Here we present a very short review of the ASCA observation campaign of the enigmatic galactic jet system SS433. The campaign started in 1994 just after the launch, and ended in 1996. Various phases of the 162.5-day precession and 13-day orbital motion were sampled. With ASCA, the Doppler-shifted pairs from various ion species from Si to Ni were resolved for the first time (Kotani et al. 1994). The Doppler-shift parameters were determined with an accuracy comparable to optical spectroscopy (Kawai 1995). No velocity gradient was found between the X-ray emission region of the jet and the optical. The distance between them was constrained to be less than 1015 cm. Line intensity ratios of Fe XXVI/Fe XXV give the base temperature of the jet to be 20 keV (Kotani et al. 1996). The variation of the apparent base temperature of the jet can be explained in terms of the partial occultation of the jet by a precessing accretion disk (Kotani et al. 1997a). From the variation, the disk radius and the disk height in unit of the X-ray jet length were estimated to be 0.23 ± 0.10 and 0.0232 ± 0.0049, respectively. (These are an improved version of the values in Kotani et al. (1997a).) SS433 is also known as an eclipsing binary. Because the emission from each jet with ASCA, it is possible to know how much of which jet is occulted by the companion star during an eclipse. Relative size of the companion star gives Roche lobe size and thus mass ratio M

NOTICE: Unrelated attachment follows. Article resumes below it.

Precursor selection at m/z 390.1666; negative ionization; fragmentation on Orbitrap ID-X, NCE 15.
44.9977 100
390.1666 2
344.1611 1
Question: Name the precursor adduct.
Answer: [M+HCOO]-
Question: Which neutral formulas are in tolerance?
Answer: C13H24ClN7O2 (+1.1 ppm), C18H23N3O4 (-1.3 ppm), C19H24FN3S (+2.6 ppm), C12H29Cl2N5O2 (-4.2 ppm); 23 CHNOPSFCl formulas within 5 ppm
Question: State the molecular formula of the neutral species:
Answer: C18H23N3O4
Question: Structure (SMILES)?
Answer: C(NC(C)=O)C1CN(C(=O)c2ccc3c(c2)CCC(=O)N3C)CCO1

C = 0.22+0.09
-0.16 (Kotani 1997b). With the help of Doppler modulation, compact star mass is constrained. However, the values of Doppler modulation reported from optical observations largely scatters. D'Odorico et al. (1991) reported 112 km s−1 and this gives M
X = 0.68+0.43
-0.53 M⊙, i.e., a white dwarf, while Fabrika and Bychkova (1990) reported 175 km s−1, which gives 2.6+1.6
-2.0 M⊙. (This error includes systematic errors of the X-ray data, and will be reduced in future analysis.) On the other hand, the absolute size of the system were determined with a satisfactory precision. For example, the X-ray jet length was determined to be 2×1013 cm, ten times larger than previous estimations (Kotani et al. 1997c). Other physical parameters of the jet can be derived from the X-ray jet length. Mass outflow rate and the kinetic luminosity of both jet were determined to be 8 × 10−6 M⊙ yr−1 and 1.6 × 1040 erg s−1 (Kotani et al. 1997d), implicating a highly super critical accretion. Most of these values are first precise measurements and/or “radical” revisions of previous estimations. The new picture of SS433 drawn here is far stormy and highly energetic.